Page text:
The Eye of the Beholder
You say “tomato,” and I say “tomato.”
Ok, so maybe that doesn’t translate into print as well as I had hoped.
The point is that we all see things differently, even when we see the same thing. We all watched the same debate. We all saw the same two candidates. 52.4 million of us watched, but yet there are probably at least 52.4 million different takes on the evening (some of us have gone through several different opinions as we process everything). As we all talk around the proverbial water cooler (which currently probably means posting to our friends’ Facebook walls), it becomes apparent that even if we agree on who the winner of Friday’s debate was, we all saw different things, and have different reasons for our judgment. And the farther we are from each other on the political spectrum, the larger the differences loom. While some saw Barack Obama conceding to John McCain by agreeing with him on some issues, others saw it as a bold move to put his money where his mouth is and actually listen to what his opponent had to say, without the usual knee-jerk polarization. On Obama’s stance on Iran, some heard “diplomacy,” while some heard “weakness.” Both seemed to dodge questions about the economy, but depending on your perspective, some dodged better than others.
As the media is so fond of telling us, with their color-coded red and blue maps, the country is becoming ever more polarized on issues. These polarizations come from the fact that we all bring something different to the table when we watch a debate – or even when we watch American Idol. That’s the wonderful thing about living in such a large, diverse country, a country with a strong basis in freedom of thought and speech, where we can express ourselves and our differing opinions without fear of repercussion. At least, not repercussions from the government. There will probably be repercussions if you tell your colleagues you think the next debate should involve dunk tanks. Trust me on this.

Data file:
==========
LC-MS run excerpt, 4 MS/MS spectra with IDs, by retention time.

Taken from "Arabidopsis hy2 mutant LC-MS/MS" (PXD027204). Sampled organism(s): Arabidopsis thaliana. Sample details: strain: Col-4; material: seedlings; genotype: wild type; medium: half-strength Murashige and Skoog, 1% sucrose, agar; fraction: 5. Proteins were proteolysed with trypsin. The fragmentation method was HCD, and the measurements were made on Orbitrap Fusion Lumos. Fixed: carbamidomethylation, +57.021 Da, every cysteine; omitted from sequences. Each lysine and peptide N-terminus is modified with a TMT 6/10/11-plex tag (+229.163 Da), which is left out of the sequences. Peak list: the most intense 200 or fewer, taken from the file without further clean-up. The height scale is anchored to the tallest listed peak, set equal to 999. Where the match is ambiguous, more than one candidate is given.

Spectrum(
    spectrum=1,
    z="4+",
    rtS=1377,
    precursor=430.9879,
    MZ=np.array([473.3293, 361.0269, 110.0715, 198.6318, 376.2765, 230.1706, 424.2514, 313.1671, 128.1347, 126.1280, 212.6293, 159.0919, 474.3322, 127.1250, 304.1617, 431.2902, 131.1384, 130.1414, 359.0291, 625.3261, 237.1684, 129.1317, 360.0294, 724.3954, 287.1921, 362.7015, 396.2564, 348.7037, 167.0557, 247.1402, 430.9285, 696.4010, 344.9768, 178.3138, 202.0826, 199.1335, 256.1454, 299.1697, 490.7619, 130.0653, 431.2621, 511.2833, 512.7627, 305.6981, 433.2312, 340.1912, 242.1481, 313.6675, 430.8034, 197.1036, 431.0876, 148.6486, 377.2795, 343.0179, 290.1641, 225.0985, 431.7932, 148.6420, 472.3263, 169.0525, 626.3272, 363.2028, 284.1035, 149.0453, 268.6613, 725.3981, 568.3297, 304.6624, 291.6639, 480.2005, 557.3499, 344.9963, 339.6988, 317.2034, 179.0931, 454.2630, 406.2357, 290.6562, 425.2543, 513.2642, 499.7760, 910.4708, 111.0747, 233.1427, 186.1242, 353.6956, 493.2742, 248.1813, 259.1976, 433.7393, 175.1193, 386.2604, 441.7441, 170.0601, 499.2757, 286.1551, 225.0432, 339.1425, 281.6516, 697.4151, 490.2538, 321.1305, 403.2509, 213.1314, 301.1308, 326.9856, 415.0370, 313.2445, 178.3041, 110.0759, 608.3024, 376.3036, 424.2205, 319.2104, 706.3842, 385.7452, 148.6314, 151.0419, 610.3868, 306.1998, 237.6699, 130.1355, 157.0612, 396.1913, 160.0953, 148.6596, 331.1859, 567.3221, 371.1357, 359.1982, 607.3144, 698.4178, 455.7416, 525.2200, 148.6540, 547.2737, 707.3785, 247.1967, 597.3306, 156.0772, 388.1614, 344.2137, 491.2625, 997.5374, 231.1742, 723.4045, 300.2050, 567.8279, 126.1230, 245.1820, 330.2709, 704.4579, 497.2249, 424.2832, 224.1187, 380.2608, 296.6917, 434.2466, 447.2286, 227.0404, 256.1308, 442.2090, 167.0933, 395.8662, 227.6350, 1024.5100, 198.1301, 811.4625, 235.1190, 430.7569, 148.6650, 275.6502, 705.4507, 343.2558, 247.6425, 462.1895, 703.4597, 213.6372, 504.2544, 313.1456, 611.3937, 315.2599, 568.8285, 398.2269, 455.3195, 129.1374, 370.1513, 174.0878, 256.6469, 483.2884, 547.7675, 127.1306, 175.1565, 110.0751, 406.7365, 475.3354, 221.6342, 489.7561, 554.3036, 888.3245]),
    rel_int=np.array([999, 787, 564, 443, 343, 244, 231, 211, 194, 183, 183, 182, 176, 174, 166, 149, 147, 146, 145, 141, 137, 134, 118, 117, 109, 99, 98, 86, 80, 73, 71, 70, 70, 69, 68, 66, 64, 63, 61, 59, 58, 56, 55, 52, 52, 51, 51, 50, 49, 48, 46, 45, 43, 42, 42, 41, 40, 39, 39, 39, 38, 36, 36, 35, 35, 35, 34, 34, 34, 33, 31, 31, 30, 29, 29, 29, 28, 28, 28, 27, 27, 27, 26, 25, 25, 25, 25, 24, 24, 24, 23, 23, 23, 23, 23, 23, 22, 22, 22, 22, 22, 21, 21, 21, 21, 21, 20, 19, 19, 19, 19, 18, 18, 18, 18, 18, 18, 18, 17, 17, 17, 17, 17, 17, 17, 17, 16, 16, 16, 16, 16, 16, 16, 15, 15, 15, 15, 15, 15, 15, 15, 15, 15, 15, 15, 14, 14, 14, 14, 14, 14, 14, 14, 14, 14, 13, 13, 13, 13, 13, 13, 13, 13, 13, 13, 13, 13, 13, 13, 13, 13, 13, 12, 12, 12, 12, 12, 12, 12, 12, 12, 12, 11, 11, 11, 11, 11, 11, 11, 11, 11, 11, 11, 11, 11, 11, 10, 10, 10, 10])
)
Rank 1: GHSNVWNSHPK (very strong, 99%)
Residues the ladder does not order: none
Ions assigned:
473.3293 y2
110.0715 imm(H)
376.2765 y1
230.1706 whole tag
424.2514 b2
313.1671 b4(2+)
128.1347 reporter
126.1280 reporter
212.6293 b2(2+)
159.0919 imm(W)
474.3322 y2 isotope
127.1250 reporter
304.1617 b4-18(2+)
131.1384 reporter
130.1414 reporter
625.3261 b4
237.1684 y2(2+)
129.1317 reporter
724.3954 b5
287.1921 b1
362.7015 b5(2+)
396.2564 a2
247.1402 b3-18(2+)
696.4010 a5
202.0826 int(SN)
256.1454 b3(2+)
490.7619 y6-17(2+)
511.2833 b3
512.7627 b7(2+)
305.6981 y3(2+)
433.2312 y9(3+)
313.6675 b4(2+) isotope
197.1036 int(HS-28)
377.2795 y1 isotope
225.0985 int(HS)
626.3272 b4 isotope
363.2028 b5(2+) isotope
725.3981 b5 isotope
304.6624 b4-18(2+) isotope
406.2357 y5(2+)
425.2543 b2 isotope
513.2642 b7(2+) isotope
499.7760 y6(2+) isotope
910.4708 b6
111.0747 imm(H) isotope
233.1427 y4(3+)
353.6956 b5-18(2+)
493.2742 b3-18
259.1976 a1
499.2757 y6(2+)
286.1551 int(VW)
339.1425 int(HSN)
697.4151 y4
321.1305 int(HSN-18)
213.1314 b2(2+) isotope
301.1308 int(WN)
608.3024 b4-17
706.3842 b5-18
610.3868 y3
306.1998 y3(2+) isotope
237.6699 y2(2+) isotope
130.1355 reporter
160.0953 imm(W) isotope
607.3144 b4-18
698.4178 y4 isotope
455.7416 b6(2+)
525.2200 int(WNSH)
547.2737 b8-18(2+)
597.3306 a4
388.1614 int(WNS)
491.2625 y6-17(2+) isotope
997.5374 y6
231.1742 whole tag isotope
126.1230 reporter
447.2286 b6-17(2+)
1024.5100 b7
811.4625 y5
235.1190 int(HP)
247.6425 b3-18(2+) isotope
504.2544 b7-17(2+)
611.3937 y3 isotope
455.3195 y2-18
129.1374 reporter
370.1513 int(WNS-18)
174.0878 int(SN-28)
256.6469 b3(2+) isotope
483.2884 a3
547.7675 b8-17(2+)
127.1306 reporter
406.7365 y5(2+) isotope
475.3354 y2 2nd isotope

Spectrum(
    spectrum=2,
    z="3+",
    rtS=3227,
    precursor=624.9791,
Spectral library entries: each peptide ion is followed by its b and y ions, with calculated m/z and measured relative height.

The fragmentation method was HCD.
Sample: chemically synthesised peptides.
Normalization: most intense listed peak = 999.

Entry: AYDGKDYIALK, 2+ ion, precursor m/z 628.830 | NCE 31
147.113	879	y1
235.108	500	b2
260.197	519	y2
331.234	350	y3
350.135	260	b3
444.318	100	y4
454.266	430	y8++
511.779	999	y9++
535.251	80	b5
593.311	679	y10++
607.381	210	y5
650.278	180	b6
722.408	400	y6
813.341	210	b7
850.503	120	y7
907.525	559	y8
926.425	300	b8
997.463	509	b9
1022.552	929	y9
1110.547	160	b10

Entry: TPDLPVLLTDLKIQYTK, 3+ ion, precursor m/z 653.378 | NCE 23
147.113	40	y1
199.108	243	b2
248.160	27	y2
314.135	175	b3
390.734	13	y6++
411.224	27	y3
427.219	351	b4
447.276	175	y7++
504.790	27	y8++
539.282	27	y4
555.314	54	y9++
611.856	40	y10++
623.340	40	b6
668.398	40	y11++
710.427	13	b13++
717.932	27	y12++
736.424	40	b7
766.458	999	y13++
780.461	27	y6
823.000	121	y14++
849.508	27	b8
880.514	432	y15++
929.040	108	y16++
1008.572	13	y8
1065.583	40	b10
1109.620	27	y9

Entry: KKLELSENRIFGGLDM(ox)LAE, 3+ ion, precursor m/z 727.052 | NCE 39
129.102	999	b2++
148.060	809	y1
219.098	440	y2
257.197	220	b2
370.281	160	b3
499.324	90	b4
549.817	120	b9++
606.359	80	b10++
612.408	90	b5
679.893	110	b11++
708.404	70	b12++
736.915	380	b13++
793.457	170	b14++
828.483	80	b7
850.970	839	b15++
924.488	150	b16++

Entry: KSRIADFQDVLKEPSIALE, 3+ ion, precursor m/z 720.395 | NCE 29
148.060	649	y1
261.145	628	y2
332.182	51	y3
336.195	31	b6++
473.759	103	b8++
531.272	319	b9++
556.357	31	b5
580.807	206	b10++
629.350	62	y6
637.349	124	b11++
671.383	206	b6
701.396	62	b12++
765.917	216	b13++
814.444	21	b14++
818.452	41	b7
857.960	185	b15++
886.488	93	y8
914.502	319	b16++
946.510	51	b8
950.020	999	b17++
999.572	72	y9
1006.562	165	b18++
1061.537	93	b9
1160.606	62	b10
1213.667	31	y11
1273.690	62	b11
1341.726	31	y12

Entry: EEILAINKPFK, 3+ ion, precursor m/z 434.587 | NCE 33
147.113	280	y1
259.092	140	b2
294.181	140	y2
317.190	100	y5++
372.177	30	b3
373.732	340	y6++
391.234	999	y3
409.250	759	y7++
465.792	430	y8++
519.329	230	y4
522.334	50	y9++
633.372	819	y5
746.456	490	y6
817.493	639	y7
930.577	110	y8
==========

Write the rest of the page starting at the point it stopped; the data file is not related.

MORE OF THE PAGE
With all of these issues, and all of these different opinions, it becomes increasingly important for us to do our job as citizens. That job is at the same time the hardest and easiest job you’ll ever have. That job is to think. Because we all can watch the same debate, listen to the same speech, read the same report, and come up with very different views, why would you trust someone else to make those judgments for you? This election year, and every year, we need to inform ourselves and think for ourselves. We can’t just listen to the pundits. We can’t just listen to the sound bites. We can’t just listen to (dare I say it?) the blogs. We have to know what we think, ourselves. Maybe we find we always agree with Bill O’Reilly – or Ariana Huffington. But we have to know why we agree, and that means not just taking their word for it. The pundits are human – just as human as you, or me, or even that weird guy in accounting. We all have our own take on things, and we should know what that take is, not just adopt someone else’s. Our democracy, our country, is built on dissent and discussion, and being an informed, active citizen, in this election season and going forward, is how we’ll all become stronger.
But don’t just take my word for it.